Letters

Sangwa says HH swearing-in of some appointed ministers is illegal: I disagree

Sangwa says HH swearing-in of some appointed ministers is illegal: I disagree

Dear Editor,

STATE Counsel John Sangwa is reported on Diamond TV saying it is illegal for President Hakainde Hichilema to swear-in ministers he has appointed to run ministries that have not yet been approved by Parliament.

He is also reported to have said that the President will have to swear-in the ministers again after the ministries are approved by Parliament.

I disagree with this argument. I think that Mr Sangwa’ argument is flawed on the following ground:

The Constitution in Article 116 (1) empowers the President “to appoint a prescribed number of Members of Parliament as Ministers.”

As can be clearly seen from the Article 116(1) above, it never makes reference to any ministry. It only makes reference to prescribed number of members of Parliament.

Therefore, the first question that begs an answer is: are the appointed persons ministers? If the answer is “yes,” then all of them qualify to be appointed as ministers, and therefore, the President lawfully appointed them as ministers.

The second question thst begs an answer is: what is the prescribed number of MPs? This is the maximum number of MPs that was approved by Parliament, in previous sessions, to be eligible to be appointed as ministers.

The third question is: what was the maximum number of MPs approved by parliament at its last session, to be appointed as ministers? The number is 30.

The fourth and last question is: did President Hichilema exceed the number 30, of MPs who were appointed as ministers? The answer is no.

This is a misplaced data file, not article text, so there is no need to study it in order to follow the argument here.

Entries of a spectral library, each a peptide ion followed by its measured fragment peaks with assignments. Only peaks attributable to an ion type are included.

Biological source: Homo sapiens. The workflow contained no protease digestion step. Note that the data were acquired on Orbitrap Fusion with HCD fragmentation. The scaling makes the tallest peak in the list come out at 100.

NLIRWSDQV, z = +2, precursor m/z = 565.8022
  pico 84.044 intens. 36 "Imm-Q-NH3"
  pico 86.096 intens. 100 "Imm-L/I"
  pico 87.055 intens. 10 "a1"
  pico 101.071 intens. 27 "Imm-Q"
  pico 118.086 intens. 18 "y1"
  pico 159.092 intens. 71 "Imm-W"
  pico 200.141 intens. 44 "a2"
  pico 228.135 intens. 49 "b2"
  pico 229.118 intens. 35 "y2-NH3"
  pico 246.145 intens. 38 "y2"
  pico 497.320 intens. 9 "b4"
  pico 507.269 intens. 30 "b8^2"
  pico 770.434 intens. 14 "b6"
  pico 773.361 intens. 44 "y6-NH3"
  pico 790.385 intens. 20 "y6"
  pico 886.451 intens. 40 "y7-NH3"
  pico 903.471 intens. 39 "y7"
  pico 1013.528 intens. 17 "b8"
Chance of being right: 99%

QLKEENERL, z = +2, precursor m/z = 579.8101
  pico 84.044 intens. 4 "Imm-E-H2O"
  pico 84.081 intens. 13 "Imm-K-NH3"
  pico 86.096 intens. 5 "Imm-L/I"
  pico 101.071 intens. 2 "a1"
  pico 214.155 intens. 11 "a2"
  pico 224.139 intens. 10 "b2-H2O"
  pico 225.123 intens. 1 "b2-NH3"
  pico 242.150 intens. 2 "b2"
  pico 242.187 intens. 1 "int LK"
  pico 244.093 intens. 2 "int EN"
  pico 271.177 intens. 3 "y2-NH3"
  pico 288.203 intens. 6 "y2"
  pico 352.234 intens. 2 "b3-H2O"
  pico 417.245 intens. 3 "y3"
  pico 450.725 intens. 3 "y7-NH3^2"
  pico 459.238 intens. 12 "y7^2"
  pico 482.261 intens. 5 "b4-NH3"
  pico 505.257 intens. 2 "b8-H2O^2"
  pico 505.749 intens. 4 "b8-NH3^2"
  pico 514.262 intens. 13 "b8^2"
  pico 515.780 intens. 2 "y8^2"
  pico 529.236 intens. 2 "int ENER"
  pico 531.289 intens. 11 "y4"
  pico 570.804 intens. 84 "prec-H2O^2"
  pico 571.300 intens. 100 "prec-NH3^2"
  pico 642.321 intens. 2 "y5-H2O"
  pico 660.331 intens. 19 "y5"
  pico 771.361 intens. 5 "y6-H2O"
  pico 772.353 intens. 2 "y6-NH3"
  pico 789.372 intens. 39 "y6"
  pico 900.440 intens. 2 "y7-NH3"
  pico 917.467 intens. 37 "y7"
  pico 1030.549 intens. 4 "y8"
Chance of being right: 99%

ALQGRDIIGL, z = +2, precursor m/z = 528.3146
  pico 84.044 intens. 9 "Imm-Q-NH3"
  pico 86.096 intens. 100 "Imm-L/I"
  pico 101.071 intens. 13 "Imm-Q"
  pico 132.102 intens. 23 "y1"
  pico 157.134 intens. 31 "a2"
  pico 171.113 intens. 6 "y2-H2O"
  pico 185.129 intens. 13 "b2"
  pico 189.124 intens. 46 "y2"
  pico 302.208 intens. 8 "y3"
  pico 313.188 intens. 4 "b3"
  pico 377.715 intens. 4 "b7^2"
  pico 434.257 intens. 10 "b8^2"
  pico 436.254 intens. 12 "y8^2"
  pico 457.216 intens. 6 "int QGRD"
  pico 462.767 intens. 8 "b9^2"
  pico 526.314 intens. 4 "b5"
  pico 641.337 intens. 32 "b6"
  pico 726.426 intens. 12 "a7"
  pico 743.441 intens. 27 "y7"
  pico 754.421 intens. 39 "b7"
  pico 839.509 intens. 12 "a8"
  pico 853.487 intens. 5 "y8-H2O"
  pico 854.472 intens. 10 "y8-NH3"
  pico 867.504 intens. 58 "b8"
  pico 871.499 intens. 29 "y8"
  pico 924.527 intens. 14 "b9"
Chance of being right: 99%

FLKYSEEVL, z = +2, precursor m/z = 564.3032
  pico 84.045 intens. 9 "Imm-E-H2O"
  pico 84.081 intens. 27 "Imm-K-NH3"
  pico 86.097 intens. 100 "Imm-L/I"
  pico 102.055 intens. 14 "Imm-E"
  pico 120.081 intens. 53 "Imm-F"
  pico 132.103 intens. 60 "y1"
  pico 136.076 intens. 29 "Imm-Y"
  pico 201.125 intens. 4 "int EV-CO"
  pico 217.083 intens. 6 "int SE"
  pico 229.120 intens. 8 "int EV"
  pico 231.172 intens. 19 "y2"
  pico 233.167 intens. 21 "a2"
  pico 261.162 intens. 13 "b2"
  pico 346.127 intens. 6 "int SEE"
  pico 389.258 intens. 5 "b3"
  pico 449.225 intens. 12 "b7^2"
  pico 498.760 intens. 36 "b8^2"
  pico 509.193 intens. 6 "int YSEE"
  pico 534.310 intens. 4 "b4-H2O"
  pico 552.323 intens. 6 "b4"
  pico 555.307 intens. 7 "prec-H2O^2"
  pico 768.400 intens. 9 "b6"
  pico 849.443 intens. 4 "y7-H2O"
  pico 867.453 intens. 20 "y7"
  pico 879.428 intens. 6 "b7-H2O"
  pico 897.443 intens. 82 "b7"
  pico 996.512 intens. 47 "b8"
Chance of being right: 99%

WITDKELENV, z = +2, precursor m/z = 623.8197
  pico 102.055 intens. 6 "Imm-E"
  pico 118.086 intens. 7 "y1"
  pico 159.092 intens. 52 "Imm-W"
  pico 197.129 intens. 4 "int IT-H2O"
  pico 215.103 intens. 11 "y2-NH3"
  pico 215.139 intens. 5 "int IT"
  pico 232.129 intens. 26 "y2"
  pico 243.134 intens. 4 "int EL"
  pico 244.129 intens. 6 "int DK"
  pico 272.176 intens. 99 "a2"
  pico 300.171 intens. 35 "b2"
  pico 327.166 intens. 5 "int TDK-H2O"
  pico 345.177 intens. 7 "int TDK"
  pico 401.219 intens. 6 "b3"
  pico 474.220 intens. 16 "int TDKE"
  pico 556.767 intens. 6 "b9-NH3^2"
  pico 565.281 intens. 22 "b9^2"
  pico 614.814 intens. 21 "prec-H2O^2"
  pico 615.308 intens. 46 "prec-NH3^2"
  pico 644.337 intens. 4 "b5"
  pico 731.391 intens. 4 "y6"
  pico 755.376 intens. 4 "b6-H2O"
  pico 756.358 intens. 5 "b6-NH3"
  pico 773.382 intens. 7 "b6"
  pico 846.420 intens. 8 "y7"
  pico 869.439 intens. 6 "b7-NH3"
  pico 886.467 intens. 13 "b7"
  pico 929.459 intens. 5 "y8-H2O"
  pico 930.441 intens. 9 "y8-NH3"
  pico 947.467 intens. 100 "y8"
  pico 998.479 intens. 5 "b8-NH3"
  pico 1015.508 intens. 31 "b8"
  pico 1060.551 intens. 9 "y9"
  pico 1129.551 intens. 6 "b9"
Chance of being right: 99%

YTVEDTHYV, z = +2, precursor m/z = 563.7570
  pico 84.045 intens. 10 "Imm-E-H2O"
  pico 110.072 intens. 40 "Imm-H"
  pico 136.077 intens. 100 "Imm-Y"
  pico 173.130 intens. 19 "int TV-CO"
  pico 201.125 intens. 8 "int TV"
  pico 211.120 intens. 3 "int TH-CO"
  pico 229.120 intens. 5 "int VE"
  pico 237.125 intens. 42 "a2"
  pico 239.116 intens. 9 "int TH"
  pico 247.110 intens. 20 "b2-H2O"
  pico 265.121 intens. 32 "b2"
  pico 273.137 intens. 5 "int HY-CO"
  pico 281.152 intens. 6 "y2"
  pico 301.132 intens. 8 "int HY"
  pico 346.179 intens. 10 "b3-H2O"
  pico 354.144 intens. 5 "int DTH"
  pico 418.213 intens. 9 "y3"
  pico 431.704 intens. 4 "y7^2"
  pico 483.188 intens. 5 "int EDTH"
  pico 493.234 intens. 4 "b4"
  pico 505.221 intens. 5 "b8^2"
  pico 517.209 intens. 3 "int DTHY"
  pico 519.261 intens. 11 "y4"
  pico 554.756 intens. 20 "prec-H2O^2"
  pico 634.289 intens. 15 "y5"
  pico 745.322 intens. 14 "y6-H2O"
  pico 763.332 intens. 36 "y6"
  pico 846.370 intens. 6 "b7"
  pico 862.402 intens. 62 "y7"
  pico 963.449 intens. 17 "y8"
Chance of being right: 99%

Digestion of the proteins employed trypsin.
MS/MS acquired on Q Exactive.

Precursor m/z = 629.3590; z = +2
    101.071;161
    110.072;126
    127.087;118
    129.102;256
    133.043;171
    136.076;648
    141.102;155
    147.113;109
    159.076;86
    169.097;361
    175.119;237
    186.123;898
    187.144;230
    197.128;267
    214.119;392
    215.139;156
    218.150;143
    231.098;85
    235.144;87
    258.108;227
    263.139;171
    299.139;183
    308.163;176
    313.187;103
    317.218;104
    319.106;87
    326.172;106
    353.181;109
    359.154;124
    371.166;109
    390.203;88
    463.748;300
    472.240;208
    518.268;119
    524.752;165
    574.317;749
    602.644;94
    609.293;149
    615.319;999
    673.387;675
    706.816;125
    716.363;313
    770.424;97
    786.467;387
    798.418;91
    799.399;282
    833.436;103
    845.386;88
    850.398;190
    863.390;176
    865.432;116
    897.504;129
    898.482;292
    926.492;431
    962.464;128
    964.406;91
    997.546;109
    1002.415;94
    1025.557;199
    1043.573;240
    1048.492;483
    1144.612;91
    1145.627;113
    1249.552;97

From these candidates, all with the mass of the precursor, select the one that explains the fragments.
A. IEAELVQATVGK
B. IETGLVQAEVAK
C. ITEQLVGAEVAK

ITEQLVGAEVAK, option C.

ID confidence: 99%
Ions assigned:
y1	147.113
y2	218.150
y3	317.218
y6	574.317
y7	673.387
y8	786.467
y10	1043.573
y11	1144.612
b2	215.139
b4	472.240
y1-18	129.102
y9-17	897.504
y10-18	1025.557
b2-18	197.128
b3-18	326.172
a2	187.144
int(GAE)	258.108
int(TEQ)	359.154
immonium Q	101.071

So, if the President appointed MPs numbering less than 30, then he never breached the Constitution to appoint them, consequently, all of them were duly appointed and properly sworn-in.

What the President can do, is to re-assign those appointed to new ministries to already existing ministries where they will serve until the new ministries are approved by Parliament. After the new ministries are approved by Parliament, he can again reassign them to those ministries without taking another oath.

This is so because a minister takes only one oath, regardless the number of ministries they will be assigned to during the course of that particular session.

For example, if a minister is transferred by the President from the ministry of Agriculture to ministry of Defence, no oath is taken.

This is my position. I think I am on firm ground. I think Mr Sangwa has lost it.

This said, I still strongly believe that it was illegal and unconstitutional in terms of Articles 81(1) and 81(3) for the Constitution, as read with Order 8(3) of the National Assembly Orders of 2016 for the President to appoint Minister of Finance Situmbeko Musokotwane whilst Parliament stood dissolved, and before he took oath of office of Member of Parliament.

If Mr Musokotwane never publicly took oath of office of Member of Parliament, let him do so. After that, let the President arrange for another public swearing-in session for him as minister.

The President should publicly clarify on the issues I have raised concerning Mr Musokotwane. This is a very serious issue.

But he must be at peace with other appointments of ministers. He has committed no offence at all, He could proceed with those ministers as I have advised.

PETER SINKAMBA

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